In real terms, housing costs have risen significantly for social and private renters since 1994/95, while remaining at similar (and low) levels for those who own outright, and falling for those buying with a mortgage despite substantial increases in house prices.
Across the UK, rent-setting policies in the social rented sector have seen long-term above-inflation increases in rents. Although the 1% a year rent reduction from 2016/17 to 2019/20 for social housing in England curbed this increase.
Although private rents on average did not rise in real terms between 2008/09 and 2019/20, the high cost of housing for private renters remains a key driver of poverty. This is partly because the number of households in this tenure has grown.
Low-income private renting households paid the highest housing costs and highest proportion of income towards housing costs of all low-income households. Their housing costs averaged £130 a week or 38% of incomes. Compare this with £98 a week or 32% of incomes for social renters. These rates are before housing support is considered which helps with the affordability of housing for those who get support.
Households buying with a mortgage have benefited from falling mortgage interest costs since the financial crash. The median housing costs for a low-income household buying with a mortgage in 2019/20 was £49, down from a peak of £88 in 2006/07 (in 2019/20 prices). Lower mortgage interest costs mean we have seen a fall in the proportion of households buying with a mortgage who are pulled into poverty by their housing costs. This measure of housing costs excludes mortgage capital repayments.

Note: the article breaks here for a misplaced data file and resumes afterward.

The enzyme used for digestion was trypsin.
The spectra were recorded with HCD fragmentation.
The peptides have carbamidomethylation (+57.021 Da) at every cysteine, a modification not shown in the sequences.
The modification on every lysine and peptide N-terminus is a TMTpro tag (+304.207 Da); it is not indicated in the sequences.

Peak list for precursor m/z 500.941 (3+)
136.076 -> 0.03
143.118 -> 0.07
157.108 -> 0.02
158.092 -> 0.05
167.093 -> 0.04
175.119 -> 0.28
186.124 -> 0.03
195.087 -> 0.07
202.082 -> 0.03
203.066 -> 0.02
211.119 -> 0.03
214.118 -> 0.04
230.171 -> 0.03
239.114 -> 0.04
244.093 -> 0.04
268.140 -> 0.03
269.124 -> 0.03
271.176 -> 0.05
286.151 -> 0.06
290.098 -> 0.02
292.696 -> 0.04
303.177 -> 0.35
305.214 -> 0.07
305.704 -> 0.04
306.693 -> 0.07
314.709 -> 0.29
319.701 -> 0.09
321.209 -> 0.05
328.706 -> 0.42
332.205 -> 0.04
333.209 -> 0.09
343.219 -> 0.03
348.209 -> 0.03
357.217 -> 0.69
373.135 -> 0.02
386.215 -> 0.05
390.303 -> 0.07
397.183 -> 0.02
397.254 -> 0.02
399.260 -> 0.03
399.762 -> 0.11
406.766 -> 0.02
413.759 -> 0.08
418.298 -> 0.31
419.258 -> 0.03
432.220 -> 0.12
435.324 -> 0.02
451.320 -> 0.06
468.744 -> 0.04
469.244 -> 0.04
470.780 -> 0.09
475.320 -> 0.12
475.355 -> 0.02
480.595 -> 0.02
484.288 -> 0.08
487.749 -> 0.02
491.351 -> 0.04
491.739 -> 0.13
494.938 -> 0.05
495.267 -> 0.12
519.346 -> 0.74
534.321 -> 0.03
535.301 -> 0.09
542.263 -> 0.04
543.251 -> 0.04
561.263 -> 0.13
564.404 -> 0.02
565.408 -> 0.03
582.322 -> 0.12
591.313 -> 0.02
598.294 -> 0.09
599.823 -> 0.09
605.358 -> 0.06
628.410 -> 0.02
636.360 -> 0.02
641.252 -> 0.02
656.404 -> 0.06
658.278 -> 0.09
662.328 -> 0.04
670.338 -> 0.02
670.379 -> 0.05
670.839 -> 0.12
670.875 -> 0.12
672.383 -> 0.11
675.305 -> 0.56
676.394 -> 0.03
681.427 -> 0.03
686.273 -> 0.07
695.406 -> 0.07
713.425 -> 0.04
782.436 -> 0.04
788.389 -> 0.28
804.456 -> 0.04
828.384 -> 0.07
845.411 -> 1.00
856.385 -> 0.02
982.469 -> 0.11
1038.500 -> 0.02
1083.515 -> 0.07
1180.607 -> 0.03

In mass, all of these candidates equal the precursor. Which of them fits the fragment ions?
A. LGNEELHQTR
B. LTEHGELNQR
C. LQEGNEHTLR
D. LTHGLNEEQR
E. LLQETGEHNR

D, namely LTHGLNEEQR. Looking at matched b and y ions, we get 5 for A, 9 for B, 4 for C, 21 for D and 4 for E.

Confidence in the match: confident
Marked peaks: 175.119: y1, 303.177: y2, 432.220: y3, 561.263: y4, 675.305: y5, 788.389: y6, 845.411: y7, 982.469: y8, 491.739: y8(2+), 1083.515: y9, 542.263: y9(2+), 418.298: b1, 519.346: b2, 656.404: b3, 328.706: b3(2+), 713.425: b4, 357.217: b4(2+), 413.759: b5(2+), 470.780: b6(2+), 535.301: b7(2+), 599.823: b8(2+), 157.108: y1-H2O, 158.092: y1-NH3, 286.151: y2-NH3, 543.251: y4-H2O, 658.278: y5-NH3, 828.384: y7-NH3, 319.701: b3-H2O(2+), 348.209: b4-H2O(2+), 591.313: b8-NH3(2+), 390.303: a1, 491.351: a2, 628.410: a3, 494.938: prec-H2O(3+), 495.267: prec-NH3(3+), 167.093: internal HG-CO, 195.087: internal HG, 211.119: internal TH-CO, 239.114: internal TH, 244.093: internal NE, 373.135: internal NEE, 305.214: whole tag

Low-income households buying with a mortgage had on average lower weekly housing-related outgoings (including mortgage capital payments) compared with low-income private renters - on average £122 and £130 respectively.
Those buying with a mortgage benefit from the accrual of wealth that comes with homeownership, with on average £73 of outgoings invested as capital into their mortgage and the remaining £49 as costs. By contrast, all the £130 in outgoings paid by low-income private renters is cost, from which they do not see any additional return benefit.
The data presented here is from our 2022 UK Poverty report, setting out the trends and impacts of poverty across the UK. Read the full report at UK Poverty 2022.